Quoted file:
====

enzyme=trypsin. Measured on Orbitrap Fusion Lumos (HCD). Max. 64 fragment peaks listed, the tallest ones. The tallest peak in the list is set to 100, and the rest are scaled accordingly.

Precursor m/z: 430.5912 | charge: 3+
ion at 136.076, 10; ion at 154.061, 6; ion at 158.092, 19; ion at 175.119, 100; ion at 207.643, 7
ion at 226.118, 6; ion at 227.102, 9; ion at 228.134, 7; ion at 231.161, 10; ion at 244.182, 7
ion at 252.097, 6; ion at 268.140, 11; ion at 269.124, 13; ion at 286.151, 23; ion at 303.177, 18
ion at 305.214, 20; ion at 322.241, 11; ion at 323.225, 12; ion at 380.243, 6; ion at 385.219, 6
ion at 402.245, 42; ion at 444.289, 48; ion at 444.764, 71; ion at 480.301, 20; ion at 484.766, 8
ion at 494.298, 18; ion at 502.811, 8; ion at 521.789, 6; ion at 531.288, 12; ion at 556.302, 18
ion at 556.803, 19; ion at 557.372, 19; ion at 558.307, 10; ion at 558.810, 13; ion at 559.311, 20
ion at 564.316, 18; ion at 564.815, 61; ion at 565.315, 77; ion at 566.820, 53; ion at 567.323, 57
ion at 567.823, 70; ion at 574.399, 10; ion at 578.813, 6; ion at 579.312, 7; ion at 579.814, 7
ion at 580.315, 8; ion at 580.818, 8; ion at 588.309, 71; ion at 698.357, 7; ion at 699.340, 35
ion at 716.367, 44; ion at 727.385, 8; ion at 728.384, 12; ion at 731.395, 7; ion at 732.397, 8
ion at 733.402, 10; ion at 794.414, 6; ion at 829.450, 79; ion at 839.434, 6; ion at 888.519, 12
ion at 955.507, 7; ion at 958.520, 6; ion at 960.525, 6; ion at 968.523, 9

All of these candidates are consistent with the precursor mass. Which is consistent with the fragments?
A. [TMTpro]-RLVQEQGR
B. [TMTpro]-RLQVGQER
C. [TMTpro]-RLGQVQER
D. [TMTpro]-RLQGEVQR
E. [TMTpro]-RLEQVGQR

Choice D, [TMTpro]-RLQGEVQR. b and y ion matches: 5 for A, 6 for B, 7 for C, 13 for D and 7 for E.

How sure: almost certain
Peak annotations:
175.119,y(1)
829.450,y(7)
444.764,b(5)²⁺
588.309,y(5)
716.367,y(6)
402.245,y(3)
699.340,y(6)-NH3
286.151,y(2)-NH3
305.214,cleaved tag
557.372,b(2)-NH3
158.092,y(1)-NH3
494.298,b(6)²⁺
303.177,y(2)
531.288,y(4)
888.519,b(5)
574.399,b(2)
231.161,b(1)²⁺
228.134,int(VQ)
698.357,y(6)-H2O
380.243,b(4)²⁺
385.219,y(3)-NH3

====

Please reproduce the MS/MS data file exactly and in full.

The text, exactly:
enzyme=trypsin. Measured on Orbitrap Fusion Lumos (HCD). Max. 64 fragment peaks listed, the tallest ones. The tallest peak in the list is set to 100, and the rest are scaled accordingly.

Precursor m/z: 430.5912 | charge: 3+
ion at 136.076, 10; ion at 154.061, 6; ion at 158.092, 19; ion at 175.119, 100; ion at 207.643, 7
ion at 226.118, 6; ion at 227.102, 9; ion at 228.134, 7; ion at 231.161, 10; ion at 244.182, 7
ion at 252.097, 6; ion at 268.140, 11; ion at 269.124, 13; ion at 286.151, 23; ion at 303.177, 18
ion at 305.214, 20; ion at 322.241, 11; ion at 323.225, 12; ion at 380.243, 6; ion at 385.219, 6
ion at 402.245, 42; ion at 444.289, 48; ion at 444.764, 71; ion at 480.301, 20; ion at 484.766, 8
ion at 494.298, 18; ion at 502.811, 8; ion at 521.789, 6; ion at 531.288, 12; ion at 556.302, 18
ion at 556.803, 19; ion at 557.372, 19; ion at 558.307, 10; ion at 558.810, 13; ion at 559.311, 20
ion at 564.316, 18; ion at 564.815, 61; ion at 565.315, 77; ion at 566.820, 53; ion at 567.323, 57
ion at 567.823, 70; ion at 574.399, 10; ion at 578.813, 6; ion at 579.312, 7; ion at 579.814, 7
ion at 580.315, 8; ion at 580.818, 8; ion at 588.309, 71; ion at 698.357, 7; ion at 699.340, 35
ion at 716.367, 44; ion at 727.385, 8; ion at 728.384, 12; ion at 731.395, 7; ion at 732.397, 8
ion at 733.402, 10; ion at 794.414, 6; ion at 829.450, 79; ion at 839.434, 6; ion at 888.519, 12
ion at 955.507, 7; ion at 958.520, 6; ion at 960.525, 6; ion at 968.523, 9

All of these candidates are consistent with the precursor mass. Which is consistent with the fragments?
A. [TMTpro]-RLVQEQGR
B. [TMTpro]-RLQVGQER
C. [TMTpro]-RLGQVQER
D. [TMTpro]-RLQGEVQR
E. [TMTpro]-RLEQVGQR

Choice D, [TMTpro]-RLQGEVQR. b and y ion matches: 5 for A, 6 for B, 7 for C, 13 for D and 7 for E.

How sure: almost certain
Peak annotations:
175.119,y(1)
829.450,y(7)
444.764,b(5)²⁺
588.309,y(5)
716.367,y(6)
402.245,y(3)
699.340,y(6)-NH3
286.151,y(2)-NH3
305.214,cleaved tag
557.372,b(2)-NH3
158.092,y(1)-NH3
494.298,b(6)²⁺
303.177,y(2)
531.288,y(4)
888.519,b(5)
574.399,b(2)
231.161,b(1)²⁺
228.134,int(VQ)
698.357,y(6)-H2O
380.243,b(4)²⁺
385.219,y(3)-NH3